Personalized diagnostics and biosensors: a review of the biology and technology needed for personalized medicine.
Ahmed MU, Saaem I, Wu PC, Brown AS.
Crit Rev Biotechnol. 2013 Apr 22. [Epub ahead of print]
Abstract Exploiting the burgeoning fields of genomics, proteomics and metabolomics improves understanding of human physiology and, critically, the mutations that signal disease susceptibility. Through these emerging fields, rational design approaches to diagnosis, drug development and ultimately personalized medicine are possible. Personalized medicine and point-of-care testing techniques must fulfill a host of constraints for realworld applicability. Point-of-care devices (POCDs) must ultimately provide a cost-effective alternative to expensive and time-consuming laboratory tests in order to assist health care personnel with disease diagnosis and treatment decisions. Sensor technologies are also expanding beyond the more traditional classes of biomarkers - nucleic acids and proteins - to metabolites and direct detection of pathogens, ultimately increasing the palette of available techniques for the use of personalized medicine. The technologies needed to perform such diagnostics have also been rapidly evolving, with each generation being increasingly sensitive and selective while being more resource conscious. Ultimately, the final hurdle for all such technologies is to be able to drive consumer adoption and achieve a meaningful medical outcome for the patient.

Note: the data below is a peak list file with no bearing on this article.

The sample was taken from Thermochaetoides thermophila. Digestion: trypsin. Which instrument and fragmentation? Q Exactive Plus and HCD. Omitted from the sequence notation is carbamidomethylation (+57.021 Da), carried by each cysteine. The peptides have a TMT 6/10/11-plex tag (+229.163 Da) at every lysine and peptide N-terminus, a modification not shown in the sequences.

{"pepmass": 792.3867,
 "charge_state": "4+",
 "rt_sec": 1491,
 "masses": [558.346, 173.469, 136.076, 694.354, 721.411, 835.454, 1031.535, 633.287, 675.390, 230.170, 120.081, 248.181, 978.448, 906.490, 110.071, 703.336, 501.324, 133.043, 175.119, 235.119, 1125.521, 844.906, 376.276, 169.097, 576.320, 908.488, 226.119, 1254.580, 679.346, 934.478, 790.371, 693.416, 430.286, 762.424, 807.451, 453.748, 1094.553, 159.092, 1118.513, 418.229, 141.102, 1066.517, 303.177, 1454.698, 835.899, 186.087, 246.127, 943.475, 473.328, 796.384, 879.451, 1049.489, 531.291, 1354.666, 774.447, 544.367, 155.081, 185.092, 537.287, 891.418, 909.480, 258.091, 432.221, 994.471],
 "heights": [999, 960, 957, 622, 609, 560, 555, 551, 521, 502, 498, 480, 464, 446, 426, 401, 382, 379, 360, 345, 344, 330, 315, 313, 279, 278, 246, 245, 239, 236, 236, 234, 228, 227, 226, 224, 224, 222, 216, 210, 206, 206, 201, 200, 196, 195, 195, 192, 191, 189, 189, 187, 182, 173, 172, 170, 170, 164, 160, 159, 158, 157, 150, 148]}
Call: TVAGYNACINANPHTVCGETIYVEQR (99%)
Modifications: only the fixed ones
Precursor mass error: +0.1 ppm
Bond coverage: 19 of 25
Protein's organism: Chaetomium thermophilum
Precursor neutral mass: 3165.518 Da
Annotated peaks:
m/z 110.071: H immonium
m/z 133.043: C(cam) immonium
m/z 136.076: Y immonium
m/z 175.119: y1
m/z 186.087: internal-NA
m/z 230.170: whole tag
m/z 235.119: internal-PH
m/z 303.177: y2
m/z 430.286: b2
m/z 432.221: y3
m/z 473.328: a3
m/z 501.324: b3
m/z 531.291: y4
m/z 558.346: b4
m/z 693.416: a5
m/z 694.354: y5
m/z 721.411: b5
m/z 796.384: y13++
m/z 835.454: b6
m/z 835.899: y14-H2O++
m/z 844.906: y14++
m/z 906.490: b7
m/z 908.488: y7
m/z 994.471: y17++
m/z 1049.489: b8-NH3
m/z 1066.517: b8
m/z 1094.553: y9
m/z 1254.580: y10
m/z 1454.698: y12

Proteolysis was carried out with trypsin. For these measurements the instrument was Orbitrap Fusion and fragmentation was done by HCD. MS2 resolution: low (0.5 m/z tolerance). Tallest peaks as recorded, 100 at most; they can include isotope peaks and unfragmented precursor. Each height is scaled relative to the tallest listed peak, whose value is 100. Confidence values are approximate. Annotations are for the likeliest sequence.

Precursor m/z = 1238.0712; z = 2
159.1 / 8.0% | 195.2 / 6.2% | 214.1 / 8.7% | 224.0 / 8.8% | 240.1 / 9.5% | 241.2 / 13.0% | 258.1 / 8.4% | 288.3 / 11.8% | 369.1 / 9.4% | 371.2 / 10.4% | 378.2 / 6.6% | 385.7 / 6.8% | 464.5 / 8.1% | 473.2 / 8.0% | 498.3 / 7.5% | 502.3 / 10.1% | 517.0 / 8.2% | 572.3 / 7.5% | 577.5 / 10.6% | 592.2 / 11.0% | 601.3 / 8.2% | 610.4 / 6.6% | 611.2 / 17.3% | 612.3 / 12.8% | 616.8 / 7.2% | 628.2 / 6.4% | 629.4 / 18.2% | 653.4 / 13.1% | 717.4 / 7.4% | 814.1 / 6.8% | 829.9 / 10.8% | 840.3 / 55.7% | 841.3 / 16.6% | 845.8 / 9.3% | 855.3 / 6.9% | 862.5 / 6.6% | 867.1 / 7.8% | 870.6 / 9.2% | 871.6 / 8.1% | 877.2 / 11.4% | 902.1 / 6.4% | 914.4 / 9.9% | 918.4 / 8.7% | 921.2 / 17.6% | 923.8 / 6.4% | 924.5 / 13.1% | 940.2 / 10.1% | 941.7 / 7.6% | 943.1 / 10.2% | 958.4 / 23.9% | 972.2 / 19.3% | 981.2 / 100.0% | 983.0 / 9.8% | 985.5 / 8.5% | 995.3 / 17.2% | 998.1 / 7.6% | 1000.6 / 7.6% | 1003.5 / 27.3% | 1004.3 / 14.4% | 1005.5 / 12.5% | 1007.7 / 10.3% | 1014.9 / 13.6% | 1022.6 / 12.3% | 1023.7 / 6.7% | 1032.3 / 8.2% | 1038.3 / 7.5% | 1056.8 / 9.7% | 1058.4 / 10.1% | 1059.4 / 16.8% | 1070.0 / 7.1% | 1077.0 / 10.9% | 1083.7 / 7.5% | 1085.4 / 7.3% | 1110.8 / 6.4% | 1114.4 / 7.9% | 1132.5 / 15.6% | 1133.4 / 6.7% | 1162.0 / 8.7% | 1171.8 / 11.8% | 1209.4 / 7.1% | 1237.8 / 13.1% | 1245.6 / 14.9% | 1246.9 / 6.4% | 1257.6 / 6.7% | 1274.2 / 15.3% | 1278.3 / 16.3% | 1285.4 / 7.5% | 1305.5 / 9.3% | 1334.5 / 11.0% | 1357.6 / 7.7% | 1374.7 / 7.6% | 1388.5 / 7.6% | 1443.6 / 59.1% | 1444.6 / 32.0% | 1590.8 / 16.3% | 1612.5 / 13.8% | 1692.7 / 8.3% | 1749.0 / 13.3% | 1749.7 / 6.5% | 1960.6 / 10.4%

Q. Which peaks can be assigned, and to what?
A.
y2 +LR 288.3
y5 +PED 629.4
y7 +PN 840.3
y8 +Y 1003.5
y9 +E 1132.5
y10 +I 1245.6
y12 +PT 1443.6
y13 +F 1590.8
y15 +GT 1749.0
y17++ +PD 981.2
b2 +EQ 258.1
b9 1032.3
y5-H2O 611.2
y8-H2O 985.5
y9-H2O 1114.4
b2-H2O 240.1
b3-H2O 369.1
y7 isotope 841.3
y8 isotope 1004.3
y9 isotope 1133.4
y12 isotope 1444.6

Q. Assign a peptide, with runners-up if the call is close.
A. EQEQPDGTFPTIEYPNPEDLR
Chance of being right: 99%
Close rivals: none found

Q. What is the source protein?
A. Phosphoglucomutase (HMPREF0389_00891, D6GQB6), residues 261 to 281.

Correspondence: Dr. Minhaz Uddin Ahmed, Faculty of Science, Universiti Brunei Darussalam Brunei Darussalam. Tel: ++673 8884752. E-mail: firstname.lastname@example.org; email@example.com
Note: Collaboration work with Department of Electrical and Computer Engineering, Duke University, Durham, North Carolina, USA.